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Thread: FMs - Ghost/Perfect Thief Results (Part 6)

FMs - Ghost/Perfect Thief Results (Part 6)

  1. #51
    Join Date
    Feb 2000
    Originally Posted by goldsla
    I have had no issues with avoiding alerts. One point though: triggering the beasties to appear by passing through an area speaks to me of some kind of alert. Admittedly they do not appear to have appeared "on alert" and I can easily keep them from upping their alert level, but their very appearance makes me think the ghosting is busted.

    Others may have another opinion, but I think that a true ghosting would be such that you avoid triggering their manifestation.
    According to my understanding of both the official rules (which I drafted) and the philosophy of ghosting, that is not a bust at all. Not even close. These things are not alerted, and they are not damaged. They just appear, totally oblivious to Garrett initially, unless Garrett blunders into them. In their unalerted state, they satisfy the general requirements that Garrett should be unseen and unheard and not cause damage. If that is not good enough, then they are exempt owing to the script rule, much more benignly than the archetype, the Archers in LOTP. I think there should be no controversy if you can avoid them in any way, either by avoiding the trigger or by causing them not to alert after they appear.

    What may be controversial is whether, if an eye plant turns to stare at you, it is an alert. I say that is an alert, even though nothing is written about those things.

    Have fun. The Factory is a great mission, but mainly from the standpoint of design, not ghosting, IMO. It is, nevertheless, the most fun way to play it.

    There is another little issue though. I think that writing down codes is akin to using a loot list, which is frowned upon. In this case the list of codes has been moved, and one of the requirements of the mission with normal play is to find it, not know about it in advance. It only matters in a speed run anyway. You need to pass through there in any case.

    If you really want to bend the rules (as I did when testing) you can take the waterlogged note, make a screen shot of it (with appropriate software), do a contrast enhancement, and read most of the codes.

  2. #52
    FM: Mixed Messages

    Ghost - Success
    Perfect Thief - Failure
    Time - 03:10:45
    Loot - 2301/3099
    Pockets Picked - 22/25
    Backstabs - 0 Knockouts - 0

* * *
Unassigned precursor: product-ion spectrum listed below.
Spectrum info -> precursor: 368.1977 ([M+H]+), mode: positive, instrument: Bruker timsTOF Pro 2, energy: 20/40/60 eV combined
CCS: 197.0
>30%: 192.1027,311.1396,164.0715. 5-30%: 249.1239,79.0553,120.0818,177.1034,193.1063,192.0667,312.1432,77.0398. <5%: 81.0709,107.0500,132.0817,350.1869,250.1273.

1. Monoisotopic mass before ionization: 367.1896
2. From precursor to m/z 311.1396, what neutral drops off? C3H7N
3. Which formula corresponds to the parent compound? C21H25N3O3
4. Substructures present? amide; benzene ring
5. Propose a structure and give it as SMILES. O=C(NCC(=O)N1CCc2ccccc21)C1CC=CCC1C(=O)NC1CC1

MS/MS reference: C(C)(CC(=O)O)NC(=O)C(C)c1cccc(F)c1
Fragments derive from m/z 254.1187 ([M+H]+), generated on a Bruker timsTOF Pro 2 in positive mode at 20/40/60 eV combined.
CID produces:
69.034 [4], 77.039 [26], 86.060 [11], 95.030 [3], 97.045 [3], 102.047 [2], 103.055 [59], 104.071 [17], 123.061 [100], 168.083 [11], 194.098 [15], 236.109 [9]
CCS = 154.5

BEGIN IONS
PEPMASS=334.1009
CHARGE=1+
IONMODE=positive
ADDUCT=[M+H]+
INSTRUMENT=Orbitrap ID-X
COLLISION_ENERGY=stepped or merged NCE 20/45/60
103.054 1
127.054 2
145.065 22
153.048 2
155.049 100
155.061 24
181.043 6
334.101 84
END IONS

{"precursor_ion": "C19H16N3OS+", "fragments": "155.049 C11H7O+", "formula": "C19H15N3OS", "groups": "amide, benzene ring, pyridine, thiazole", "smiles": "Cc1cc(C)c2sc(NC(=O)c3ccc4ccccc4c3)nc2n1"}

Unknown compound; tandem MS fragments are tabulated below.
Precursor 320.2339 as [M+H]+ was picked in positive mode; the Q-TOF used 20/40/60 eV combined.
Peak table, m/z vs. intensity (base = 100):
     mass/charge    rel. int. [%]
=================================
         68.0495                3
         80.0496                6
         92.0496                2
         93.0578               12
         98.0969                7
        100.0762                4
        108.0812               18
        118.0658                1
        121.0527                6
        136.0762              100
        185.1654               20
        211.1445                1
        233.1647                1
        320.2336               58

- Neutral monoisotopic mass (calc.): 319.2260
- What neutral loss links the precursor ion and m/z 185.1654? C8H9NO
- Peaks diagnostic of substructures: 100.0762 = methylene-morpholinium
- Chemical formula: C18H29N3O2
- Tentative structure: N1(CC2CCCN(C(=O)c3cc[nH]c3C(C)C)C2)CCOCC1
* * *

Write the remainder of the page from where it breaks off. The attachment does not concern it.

Damage dealt - 0 Damage taken - 0
    Healing taken - 0 Kills - 0
    Secrets Found - 9/10

    Comments - I've been working on ghosting this mission for about a week now (45 minutes a night) and as memorable and original as the mission is, it also gave me a headache trying to complete it. This is a fan mission that encourages Garrett to step outside his skulking business and become a detective. Figuring out clues and trying to solve puzzles is what took me so long to complete it, and that's not considering the time I spent looking for loot and ghosting the mission itself. I could write out a whole narrative of how I scratched my head, looked for clues, and tried to solve the "NEWS" room in the basement and also fix the deciphering machine, but my report would turn into a walkthrough.

    A Mentionable

    There are hilarious custom AI conversations throughout the mission. The first one occurs right at the start of the mission between two bluecoats. The reference to a tavern that doesn't serve "potato, potato, POTATO" made me laugh out loud, but this conversation turns bad and the two guards start fighting each other. Obviously, this scripted fight causes the victor to go on second alert, which is not a bust.

    Rooftops and Buildings

    Infiltrating the buildings in the beginning street area was downright annoying. One of the buildings is only accessible from the rooftops and by leaping onto a metal balcony. There is no way to get onto the balcony other than jumping onto the railing. The only successful way to do that without making noise is to land on the "soft" invisible edge of the railing. I don't know the dromed terminology for this soft part, but it's a common phenomena in Thief: jumping on objects without directly landing on their surface texture and making noise.

    The Armory

    This was the most difficult area to deal with. The Armory is a simple square shaped building enclosed by walls with four watchers at each corner of the enclosing walls. Of course the area is brightly lit by torches and gas lamps and brimming with guard patrols. I was fortunately quite frugal with my water arrows and needed almost all of them (the one's I had found up to that point) to ghost this area. Dousing the gas torches on the exterior wall of the Armory is essential to ghosting this area. I kept trying to circle around the Armory, evading the watchers' eyes and subsequently deactivating them (under each watchers' corner is an alcove that leads up to an archer tower with a camera control switch). I later discovered I wasted my time turning all the watchers off, but two definitely needed to be deactivated.

    Truart's Estate

    By now I had pretty much surveyed the entire area around the armory, the streets, the police station, etc. I figured out that the FM author loved to hide loot in strange places and leave a bunch of reading material around; much of the papyrus' and scrolls were invaluable, though difficult to discern, for important clues to completing the objectives.

    I really stumbled upon Mosley's secret underground tunnel by habit of being a good Thief and making sure to check every nook and cranny in every room. I saw that in Mosley's bed room there was an inordinately high ceiling and realized I could rope arrow up and see what's on top of the odd rectangular-shaped door frame. To my surprise, the area on top of the door frame turned out to be a vital part of the mission. There was a scroll that gave me new objectives to "decipher" its contents, and also a switch that opened a secret underground tunnel.